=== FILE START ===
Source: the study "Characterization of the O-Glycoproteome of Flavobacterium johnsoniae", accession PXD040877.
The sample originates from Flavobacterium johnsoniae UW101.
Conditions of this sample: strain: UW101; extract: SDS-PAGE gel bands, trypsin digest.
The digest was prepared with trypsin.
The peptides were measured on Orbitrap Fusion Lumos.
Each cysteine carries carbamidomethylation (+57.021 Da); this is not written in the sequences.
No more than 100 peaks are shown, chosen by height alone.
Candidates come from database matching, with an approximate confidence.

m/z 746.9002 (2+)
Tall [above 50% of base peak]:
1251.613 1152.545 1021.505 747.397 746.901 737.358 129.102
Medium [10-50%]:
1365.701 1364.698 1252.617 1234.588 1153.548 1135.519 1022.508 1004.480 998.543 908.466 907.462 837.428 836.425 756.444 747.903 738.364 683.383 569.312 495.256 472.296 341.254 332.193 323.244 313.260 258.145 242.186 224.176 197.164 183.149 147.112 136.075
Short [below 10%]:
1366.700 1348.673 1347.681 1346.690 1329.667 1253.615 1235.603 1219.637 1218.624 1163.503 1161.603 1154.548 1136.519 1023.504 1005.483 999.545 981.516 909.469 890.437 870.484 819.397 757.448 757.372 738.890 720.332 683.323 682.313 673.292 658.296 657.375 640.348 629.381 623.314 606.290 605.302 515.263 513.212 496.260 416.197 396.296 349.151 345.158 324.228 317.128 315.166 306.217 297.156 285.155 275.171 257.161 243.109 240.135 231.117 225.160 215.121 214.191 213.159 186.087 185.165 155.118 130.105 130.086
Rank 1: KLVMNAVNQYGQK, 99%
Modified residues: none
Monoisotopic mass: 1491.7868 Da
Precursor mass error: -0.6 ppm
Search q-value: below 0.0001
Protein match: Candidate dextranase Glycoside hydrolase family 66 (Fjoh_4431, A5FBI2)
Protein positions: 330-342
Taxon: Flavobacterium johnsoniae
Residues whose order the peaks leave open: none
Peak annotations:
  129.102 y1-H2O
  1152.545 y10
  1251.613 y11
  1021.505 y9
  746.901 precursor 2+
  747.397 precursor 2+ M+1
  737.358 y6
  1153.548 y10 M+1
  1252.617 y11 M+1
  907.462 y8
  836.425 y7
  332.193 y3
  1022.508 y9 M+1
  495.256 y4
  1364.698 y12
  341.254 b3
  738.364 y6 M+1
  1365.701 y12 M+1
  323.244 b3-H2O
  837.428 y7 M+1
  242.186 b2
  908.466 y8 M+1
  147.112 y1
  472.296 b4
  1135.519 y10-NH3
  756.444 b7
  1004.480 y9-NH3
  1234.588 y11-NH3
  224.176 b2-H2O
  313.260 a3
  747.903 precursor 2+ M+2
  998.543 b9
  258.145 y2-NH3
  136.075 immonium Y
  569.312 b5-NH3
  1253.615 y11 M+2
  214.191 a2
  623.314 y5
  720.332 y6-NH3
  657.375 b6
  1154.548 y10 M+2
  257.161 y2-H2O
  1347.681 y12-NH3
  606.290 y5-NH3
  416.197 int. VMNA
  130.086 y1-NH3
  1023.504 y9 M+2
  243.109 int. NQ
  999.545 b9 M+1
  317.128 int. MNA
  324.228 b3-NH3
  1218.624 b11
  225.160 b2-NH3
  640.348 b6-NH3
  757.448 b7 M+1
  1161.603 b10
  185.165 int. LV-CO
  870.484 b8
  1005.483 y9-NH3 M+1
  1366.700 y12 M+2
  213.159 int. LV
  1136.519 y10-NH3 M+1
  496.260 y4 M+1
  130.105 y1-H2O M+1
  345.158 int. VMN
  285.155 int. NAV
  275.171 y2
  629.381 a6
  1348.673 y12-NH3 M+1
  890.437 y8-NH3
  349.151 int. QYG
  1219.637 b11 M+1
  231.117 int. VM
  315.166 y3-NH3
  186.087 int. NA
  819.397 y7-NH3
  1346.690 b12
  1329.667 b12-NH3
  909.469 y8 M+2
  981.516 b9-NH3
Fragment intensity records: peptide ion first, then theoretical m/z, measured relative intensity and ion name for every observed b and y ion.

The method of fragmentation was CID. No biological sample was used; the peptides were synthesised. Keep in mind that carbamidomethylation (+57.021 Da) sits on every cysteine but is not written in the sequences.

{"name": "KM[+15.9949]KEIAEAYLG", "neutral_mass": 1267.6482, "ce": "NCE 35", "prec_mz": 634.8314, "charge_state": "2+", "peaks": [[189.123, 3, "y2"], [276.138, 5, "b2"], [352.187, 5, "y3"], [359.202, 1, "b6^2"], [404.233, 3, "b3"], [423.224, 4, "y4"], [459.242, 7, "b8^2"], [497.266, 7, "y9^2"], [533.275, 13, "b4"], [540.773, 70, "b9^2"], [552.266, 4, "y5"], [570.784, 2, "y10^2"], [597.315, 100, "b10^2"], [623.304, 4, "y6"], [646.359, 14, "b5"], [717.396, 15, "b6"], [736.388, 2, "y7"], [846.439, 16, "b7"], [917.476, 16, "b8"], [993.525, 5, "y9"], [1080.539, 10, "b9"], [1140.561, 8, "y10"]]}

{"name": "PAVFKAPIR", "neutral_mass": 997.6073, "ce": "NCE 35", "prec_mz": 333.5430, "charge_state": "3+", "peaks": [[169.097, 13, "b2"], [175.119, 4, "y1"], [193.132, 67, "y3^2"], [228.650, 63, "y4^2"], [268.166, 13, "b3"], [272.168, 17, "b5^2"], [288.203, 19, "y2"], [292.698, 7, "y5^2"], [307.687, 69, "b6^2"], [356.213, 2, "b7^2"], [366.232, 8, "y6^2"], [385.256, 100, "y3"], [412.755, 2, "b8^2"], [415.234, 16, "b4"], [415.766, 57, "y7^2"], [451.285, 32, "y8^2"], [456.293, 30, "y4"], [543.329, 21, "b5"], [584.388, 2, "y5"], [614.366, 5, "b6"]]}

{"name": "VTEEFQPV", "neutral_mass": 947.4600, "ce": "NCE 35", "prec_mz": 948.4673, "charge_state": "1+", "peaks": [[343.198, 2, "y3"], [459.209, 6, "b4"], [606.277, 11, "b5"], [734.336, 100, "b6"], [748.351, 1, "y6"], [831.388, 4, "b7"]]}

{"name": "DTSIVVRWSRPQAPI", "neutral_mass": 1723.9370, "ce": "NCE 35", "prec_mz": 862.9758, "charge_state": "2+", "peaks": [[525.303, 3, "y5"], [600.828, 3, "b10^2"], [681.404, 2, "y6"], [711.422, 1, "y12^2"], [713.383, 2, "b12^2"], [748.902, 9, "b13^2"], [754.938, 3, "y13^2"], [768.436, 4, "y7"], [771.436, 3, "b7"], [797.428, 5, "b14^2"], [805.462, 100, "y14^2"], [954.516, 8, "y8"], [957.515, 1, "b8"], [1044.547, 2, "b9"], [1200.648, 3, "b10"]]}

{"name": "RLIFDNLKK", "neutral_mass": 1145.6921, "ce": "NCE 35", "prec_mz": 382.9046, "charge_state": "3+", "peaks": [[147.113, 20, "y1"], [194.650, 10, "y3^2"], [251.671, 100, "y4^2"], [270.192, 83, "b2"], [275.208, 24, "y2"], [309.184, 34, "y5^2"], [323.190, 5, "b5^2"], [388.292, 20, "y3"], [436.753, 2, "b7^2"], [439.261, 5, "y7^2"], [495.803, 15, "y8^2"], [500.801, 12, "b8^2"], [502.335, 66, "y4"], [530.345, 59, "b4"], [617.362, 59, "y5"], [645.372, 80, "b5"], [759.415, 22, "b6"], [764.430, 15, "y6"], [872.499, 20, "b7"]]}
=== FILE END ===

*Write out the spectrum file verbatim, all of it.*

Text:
Source: the study "Characterization of the O-Glycoproteome of Flavobacterium johnsoniae", accession PXD040877.
The sample originates from Flavobacterium johnsoniae UW101.
Conditions of this sample: strain: UW101; extract: SDS-PAGE gel bands, trypsin digest.
The digest was prepared with trypsin.
The peptides were measured on Orbitrap Fusion Lumos.
Each cysteine carries carbamidomethylation (+57.021 Da); this is not written in the sequences.
No more than 100 peaks are shown, chosen by height alone.
Candidates come from database matching, with an approximate confidence.

m/z 746.9002 (2+)
Tall [above 50% of base peak]:
1251.613 1152.545 1021.505 747.397 746.901 737.358 129.102
Medium [10-50%]:
1365.701 1364.698 1252.617 1234.588 1153.548 1135.519 1022.508 1004.480 998.543 908.466 907.462 837.428 836.425 756.444 747.903 738.364 683.383 569.312 495.256 472.296 341.254 332.193 323.244 313.260 258.145 242.186 224.176 197.164 183.149 147.112 136.075
Short [below 10%]:
1366.700 1348.673 1347.681 1346.690 1329.667 1253.615 1235.603 1219.637 1218.624 1163.503 1161.603 1154.548 1136.519 1023.504 1005.483 999.545 981.516 909.469 890.437 870.484 819.397 757.448 757.372 738.890 720.332 683.323 682.313 673.292 658.296 657.375 640.348 629.381 623.314 606.290 605.302 515.263 513.212 496.260 416.197 396.296 349.151 345.158 324.228 317.128 315.166 306.217 297.156 285.155 275.171 257.161 243.109 240.135 231.117 225.160 215.121 214.191 213.159 186.087 185.165 155.118 130.105 130.086
Rank 1: KLVMNAVNQYGQK, 99%
Modified residues: none
Monoisotopic mass: 1491.7868 Da
Precursor mass error: -0.6 ppm
Search q-value: below 0.0001
Protein match: Candidate dextranase Glycoside hydrolase family 66 (Fjoh_4431, A5FBI2)
Protein positions: 330-342
Taxon: Flavobacterium johnsoniae
Residues whose order the peaks leave open: none
Peak annotations:
  129.102 y1-H2O
  1152.545 y10
  1251.613 y11
  1021.505 y9
  746.901 precursor 2+
  747.397 precursor 2+ M+1
  737.358 y6
  1153.548 y10 M+1
  1252.617 y11 M+1
  907.462 y8
  836.425 y7
  332.193 y3
  1022.508 y9 M+1
  495.256 y4
  1364.698 y12
  341.254 b3
  738.364 y6 M+1
  1365.701 y12 M+1
  323.244 b3-H2O
  837.428 y7 M+1
  242.186 b2
  908.466 y8 M+1
  147.112 y1
  472.296 b4
  1135.519 y10-NH3
  756.444 b7
  1004.480 y9-NH3
  1234.588 y11-NH3
  224.176 b2-H2O
  313.260 a3
  747.903 precursor 2+ M+2
  998.543 b9
  258.145 y2-NH3
  136.075 immonium Y
  569.312 b5-NH3
  1253.615 y11 M+2
  214.191 a2
  623.314 y5
  720.332 y6-NH3
  657.375 b6
  1154.548 y10 M+2
  257.161 y2-H2O
  1347.681 y12-NH3
  606.290 y5-NH3
  416.197 int. VMNA
  130.086 y1-NH3
  1023.504 y9 M+2
  243.109 int. NQ
  999.545 b9 M+1
  317.128 int. MNA
  324.228 b3-NH3
  1218.624 b11
  225.160 b2-NH3
  640.348 b6-NH3
  757.448 b7 M+1
  1161.603 b10
  185.165 int. LV-CO
  870.484 b8
  1005.483 y9-NH3 M+1
  1366.700 y12 M+2
  213.159 int. LV
  1136.519 y10-NH3 M+1
  496.260 y4 M+1
  130.105 y1-H2O M+1
  345.158 int. VMN
  285.155 int. NAV
  275.171 y2
  629.381 a6
  1348.673 y12-NH3 M+1
  890.437 y8-NH3
  349.151 int. QYG
  1219.637 b11 M+1
  231.117 int. VM
  315.166 y3-NH3
  186.087 int. NA
  819.397 y7-NH3
  1346.690 b12
  1329.667 b12-NH3
  909.469 y8 M+2
  981.516 b9-NH3
Fragment intensity records: peptide ion first, then theoretical m/z, measured relative intensity and ion name for every observed b and y ion.

The method of fragmentation was CID. No biological sample was used; the peptides were synthesised. Keep in mind that carbamidomethylation (+57.021 Da) sits on every cysteine but is not written in the sequences.

{"name": "KM[+15.9949]KEIAEAYLG", "neutral_mass": 1267.6482, "ce": "NCE 35", "prec_mz": 634.8314, "charge_state": "2+", "peaks": [[189.123, 3, "y2"], [276.138, 5, "b2"], [352.187, 5, "y3"], [359.202, 1, "b6^2"], [404.233, 3, "b3"], [423.224, 4, "y4"], [459.242, 7, "b8^2"], [497.266, 7, "y9^2"], [533.275, 13, "b4"], [540.773, 70, "b9^2"], [552.266, 4, "y5"], [570.784, 2, "y10^2"], [597.315, 100, "b10^2"], [623.304, 4, "y6"], [646.359, 14, "b5"], [717.396, 15, "b6"], [736.388, 2, "y7"], [846.439, 16, "b7"], [917.476, 16, "b8"], [993.525, 5, "y9"], [1080.539, 10, "b9"], [1140.561, 8, "y10"]]}

{"name": "PAVFKAPIR", "neutral_mass": 997.6073, "ce": "NCE 35", "prec_mz": 333.5430, "charge_state": "3+", "peaks": [[169.097, 13, "b2"], [175.119, 4, "y1"], [193.132, 67, "y3^2"], [228.650, 63, "y4^2"], [268.166, 13, "b3"], [272.168, 17, "b5^2"], [288.203, 19, "y2"], [292.698, 7, "y5^2"], [307.687, 69, "b6^2"], [356.213, 2, "b7^2"], [366.232, 8, "y6^2"], [385.256, 100, "y3"], [412.755, 2, "b8^2"], [415.234, 16, "b4"], [415.766, 57, "y7^2"], [451.285, 32, "y8^2"], [456.293, 30, "y4"], [543.329, 21, "b5"], [584.388, 2, "y5"], [614.366, 5, "b6"]]}

{"name": "VTEEFQPV", "neutral_mass": 947.4600, "ce": "NCE 35", "prec_mz": 948.4673, "charge_state": "1+", "peaks": [[343.198, 2, "y3"], [459.209, 6, "b4"], [606.277, 11, "b5"], [734.336, 100, "b6"], [748.351, 1, "y6"], [831.388, 4, "b7"]]}

{"name": "DTSIVVRWSRPQAPI", "neutral_mass": 1723.9370, "ce": "NCE 35", "prec_mz": 862.9758, "charge_state": "2+", "peaks": [[525.303, 3, "y5"], [600.828, 3, "b10^2"], [681.404, 2, "y6"], [711.422, 1, "y12^2"], [713.383, 2, "b12^2"], [748.902, 9, "b13^2"], [754.938, 3, "y13^2"], [768.436, 4, "y7"], [771.436, 3, "b7"], [797.428, 5, "b14^2"], [805.462, 100, "y14^2"], [954.516, 8, "y8"], [957.515, 1, "b8"], [1044.547, 2, "b9"], [1200.648, 3, "b10"]]}

{"name": "RLIFDNLKK", "neutral_mass": 1145.6921, "ce": "NCE 35", "prec_mz": 382.9046, "charge_state": "3+", "peaks": [[147.113, 20, "y1"], [194.650, 10, "y3^2"], [251.671, 100, "y4^2"], [270.192, 83, "b2"], [275.208, 24, "y2"], [309.184, 34, "y5^2"], [323.190, 5, "b5^2"], [388.292, 20, "y3"], [436.753, 2, "b7^2"], [439.261, 5, "y7^2"], [495.803, 15, "y8^2"], [500.801, 12, "b8^2"], [502.335, 66, "y4"], [530.345, 59, "b4"], [617.362, 59, "y5"], [645.372, 80, "b5"], [759.415, 22, "b6"], [764.430, 15, "y6"], [872.499, 20, "b7"]]}